“All I would say about Novak Djokovic is I believe in vaccination and I think it’s a wonderful thing to do.”
Will Djokovic play in Australia again?
Djokovic has long spoken of his affection for Australia and the self-marketed ‘Happy Slam’ held there.
Winning a record nine Australian Open men’s titles is largely why. Last year he described Melbourne Park, where there is always a large band of Serbian support, as “feeling like home”.
After the visa cancellation was initially overturned in a court appeal on Monday, Djokovic said it was “always an honour and privilege” to play in Australia.
But this has been a damaging episode and raises questions about whether he will ever return to play.
Djokovic could, in theory, face a three-year ban after having his visa revoked. By that time he would be 37 and, while the world number one could still be playing, there are no guarantees for any player at that age.
What does this mean for his relationship with Australia?
“I love you each year more and more. The love affair keeps going,” he told the Rod Laver Arena crowd after winning the title last year.
If Djokovic avoids deportation and does take to the court after this remarkable chain of events, it will be fascinating to hear and see the reaction of the fans at Melbourne Park.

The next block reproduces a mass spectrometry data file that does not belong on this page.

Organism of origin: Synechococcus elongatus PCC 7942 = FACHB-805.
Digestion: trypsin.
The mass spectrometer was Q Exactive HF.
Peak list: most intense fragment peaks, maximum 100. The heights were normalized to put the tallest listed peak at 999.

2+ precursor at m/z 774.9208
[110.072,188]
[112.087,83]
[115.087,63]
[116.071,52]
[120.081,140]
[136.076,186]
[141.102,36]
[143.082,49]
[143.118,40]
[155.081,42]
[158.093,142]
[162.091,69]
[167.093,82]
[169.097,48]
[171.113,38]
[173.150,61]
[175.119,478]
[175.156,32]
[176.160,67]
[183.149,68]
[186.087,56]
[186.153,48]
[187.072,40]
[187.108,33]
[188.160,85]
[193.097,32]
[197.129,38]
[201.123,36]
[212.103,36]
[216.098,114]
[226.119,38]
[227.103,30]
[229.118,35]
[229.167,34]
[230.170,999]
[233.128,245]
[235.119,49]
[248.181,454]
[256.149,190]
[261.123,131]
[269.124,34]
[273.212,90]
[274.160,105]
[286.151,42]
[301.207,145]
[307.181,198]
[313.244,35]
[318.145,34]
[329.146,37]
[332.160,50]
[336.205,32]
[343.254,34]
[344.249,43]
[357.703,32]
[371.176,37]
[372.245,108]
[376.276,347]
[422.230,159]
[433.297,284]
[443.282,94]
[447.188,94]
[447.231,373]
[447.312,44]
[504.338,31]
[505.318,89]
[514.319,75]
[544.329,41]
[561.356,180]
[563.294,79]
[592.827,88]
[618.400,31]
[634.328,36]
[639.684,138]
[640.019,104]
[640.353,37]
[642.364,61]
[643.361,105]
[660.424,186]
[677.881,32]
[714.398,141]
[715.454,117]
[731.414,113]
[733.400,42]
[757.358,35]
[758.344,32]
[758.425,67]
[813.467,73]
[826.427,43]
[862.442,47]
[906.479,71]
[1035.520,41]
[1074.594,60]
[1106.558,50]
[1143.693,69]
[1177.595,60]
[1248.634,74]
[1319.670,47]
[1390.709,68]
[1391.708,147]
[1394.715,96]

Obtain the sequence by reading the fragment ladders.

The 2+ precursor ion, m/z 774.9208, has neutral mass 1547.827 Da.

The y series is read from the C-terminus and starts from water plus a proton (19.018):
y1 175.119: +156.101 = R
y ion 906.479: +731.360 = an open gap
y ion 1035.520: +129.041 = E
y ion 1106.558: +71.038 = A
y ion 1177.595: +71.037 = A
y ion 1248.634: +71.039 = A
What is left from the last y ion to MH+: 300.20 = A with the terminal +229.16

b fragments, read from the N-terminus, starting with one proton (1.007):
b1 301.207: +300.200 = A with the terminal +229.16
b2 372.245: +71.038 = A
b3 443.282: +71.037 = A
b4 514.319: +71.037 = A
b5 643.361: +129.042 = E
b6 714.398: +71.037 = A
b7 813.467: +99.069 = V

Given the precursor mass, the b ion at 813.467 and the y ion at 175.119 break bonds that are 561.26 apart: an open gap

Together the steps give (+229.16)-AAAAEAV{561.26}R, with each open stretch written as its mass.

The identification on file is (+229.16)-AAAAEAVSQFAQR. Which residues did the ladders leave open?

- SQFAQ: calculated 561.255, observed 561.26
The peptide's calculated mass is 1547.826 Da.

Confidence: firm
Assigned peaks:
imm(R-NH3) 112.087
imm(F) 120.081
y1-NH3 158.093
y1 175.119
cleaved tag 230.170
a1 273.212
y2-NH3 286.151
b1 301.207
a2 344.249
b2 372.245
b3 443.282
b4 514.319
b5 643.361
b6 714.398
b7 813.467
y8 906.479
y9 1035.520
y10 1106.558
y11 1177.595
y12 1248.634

There has been anger among the Australian public, who have endured some of the toughest lockdown rules in the world.
Australian Open organisers and politicians have also been heavily criticised for their roles in the saga.
Tennis Australia chief executive Craig Tiley has built a strong relationship with Djokovic and, speaking before the Serb landed in Melbourne, he denied accusations the governing body had helped the player obtain the exemption.
There were claims Tennis Australia had been told by the Australian government in November that border officials would not accept a previous case of Covid as a valid exemption reason to be unvaccinated.
Last week, Acting Victorian Premier Jacinta Allan claimed Tiley and Tennis Australia did not inform the state government about this guidance from the federal government.
Amid criticism of his role in the saga, Tiley said the confusion had arisen from “conflicting information” in a “changing environment”. He denied Tennis Australia had deliberately misled players seeking exemptions.
David Prince, an Australian immigration lawyer, said there was “egg on faces” for the authorities.
“The handling of the affair looks collectively very bad from Tennis Australia, the Victorian government and Australian federal government,” he said.